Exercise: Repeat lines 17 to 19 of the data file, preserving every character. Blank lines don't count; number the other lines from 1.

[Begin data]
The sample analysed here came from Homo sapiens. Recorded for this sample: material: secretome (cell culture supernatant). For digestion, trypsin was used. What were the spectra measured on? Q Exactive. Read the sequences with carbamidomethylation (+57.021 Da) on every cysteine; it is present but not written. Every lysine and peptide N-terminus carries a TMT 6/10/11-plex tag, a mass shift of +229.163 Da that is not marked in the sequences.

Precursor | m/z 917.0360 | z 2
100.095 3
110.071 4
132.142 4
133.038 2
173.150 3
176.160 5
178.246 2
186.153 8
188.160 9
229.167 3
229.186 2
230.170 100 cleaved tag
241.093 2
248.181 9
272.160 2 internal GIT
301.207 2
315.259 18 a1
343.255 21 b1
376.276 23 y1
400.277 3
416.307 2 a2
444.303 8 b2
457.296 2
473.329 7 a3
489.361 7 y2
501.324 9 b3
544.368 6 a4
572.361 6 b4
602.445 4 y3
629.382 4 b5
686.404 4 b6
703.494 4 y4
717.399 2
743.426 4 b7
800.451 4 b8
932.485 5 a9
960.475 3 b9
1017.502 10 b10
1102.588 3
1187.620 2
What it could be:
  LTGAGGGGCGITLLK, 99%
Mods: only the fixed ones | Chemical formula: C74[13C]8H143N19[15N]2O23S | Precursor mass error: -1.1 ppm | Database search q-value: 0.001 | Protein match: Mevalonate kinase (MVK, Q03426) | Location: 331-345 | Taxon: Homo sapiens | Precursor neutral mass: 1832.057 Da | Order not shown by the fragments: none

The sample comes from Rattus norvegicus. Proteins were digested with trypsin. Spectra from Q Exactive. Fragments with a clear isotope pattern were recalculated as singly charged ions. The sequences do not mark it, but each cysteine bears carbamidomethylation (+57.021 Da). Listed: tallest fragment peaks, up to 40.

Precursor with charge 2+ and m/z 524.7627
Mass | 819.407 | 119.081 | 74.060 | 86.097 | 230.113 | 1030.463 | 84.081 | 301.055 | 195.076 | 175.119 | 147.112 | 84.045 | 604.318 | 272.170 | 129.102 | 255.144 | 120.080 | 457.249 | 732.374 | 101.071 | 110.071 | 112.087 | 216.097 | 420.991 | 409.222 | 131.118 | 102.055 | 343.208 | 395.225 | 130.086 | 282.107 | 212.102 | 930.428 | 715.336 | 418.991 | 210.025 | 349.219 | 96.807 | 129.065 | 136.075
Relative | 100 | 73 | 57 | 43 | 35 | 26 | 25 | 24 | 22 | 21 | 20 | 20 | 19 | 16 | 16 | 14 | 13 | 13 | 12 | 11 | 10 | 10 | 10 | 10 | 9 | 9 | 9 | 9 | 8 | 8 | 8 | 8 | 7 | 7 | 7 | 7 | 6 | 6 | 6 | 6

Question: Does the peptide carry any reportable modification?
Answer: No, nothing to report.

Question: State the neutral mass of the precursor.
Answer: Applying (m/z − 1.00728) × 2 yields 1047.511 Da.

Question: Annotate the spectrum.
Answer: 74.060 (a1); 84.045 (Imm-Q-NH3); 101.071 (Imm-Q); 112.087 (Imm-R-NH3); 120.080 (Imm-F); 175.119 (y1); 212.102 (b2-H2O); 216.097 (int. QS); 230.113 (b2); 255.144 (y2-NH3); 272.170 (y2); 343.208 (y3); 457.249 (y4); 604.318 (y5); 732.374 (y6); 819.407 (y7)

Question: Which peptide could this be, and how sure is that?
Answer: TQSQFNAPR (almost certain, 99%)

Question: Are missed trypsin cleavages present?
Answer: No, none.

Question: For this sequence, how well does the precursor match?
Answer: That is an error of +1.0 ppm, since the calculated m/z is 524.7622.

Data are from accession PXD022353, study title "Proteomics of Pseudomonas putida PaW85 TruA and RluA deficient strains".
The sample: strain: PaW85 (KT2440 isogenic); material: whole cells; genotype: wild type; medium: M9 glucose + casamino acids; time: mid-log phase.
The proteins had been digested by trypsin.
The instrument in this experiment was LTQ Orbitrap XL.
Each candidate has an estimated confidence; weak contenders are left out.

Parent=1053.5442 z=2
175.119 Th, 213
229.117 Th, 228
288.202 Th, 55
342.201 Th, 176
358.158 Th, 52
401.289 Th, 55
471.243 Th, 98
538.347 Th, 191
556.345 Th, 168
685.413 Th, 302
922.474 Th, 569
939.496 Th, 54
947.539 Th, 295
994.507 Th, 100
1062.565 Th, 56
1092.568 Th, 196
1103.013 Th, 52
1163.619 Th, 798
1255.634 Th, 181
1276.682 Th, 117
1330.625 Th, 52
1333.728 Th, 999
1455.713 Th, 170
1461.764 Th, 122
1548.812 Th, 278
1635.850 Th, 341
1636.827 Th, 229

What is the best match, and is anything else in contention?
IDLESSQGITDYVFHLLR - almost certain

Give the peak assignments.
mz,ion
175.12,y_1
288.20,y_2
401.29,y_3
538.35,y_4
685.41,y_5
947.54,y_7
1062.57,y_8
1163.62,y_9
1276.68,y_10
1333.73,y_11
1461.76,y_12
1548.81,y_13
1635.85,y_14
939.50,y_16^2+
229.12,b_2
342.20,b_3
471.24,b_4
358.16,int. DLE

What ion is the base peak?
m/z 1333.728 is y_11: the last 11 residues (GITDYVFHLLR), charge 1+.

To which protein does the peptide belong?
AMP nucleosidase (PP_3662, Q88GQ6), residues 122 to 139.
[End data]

272.160 2 internal GIT
301.207 2
315.259 18 a1